Exercise is part of a healthy lifestyle and frequently is an important component in combating chronic diseases, such as obesity and diabetes. Understanding the molecular events initiated by regular exercise is best studied in laboratory animals, with mice and rats being favoured for a number of reasons. However, the wide variety of rodent strains available for biomedical research often makes it challenging to select an animal strain suitable for studying specific disease outcomes. In the present review we focus on exercise as a management strategy for obesity and diabetes and we discuss: (i) exercise paradigms in humans shown to ameliorate signs and symptoms of obesity and diabetes; (ii) different rodent strains in terms of their advantages, disadvantages and limitations when using specific forms of exercise; (iii) the strengths and weaknesses of commonly used laboratory methods for rodent exercise; and (iv) the unintended consequences of exercise that are often manifested by increased hormonal and oxidative stress responses.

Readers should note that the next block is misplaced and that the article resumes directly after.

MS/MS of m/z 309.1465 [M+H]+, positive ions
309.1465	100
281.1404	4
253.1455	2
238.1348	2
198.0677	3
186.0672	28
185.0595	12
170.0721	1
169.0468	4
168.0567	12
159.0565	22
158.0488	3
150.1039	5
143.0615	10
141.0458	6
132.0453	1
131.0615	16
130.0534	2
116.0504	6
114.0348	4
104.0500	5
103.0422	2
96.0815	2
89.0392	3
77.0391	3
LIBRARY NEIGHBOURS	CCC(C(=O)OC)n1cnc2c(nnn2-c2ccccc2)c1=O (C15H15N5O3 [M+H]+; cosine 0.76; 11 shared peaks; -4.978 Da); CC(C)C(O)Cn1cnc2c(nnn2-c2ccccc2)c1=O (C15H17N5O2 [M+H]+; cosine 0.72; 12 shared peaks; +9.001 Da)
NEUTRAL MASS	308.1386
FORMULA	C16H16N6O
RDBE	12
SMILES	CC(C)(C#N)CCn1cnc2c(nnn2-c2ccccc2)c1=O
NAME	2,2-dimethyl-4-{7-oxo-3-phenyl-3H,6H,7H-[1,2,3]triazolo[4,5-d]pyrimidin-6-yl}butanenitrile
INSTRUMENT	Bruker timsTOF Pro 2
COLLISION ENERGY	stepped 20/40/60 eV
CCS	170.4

Selecting exercise regimens and strains to modify obesity and diabetes in rodents: an overview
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Sanjoy Ghosh, Saeid Golbidi, Isa Werner, Bruce C. Verchere, Ismail Laher; Selecting exercise regimens and strains to modify obesity and diabetes in rodents: an overview. Clin Sci (Lond) 1 July 2010; 119 (2): 57–74. doi: https://doi.org/10.1042/CS20090389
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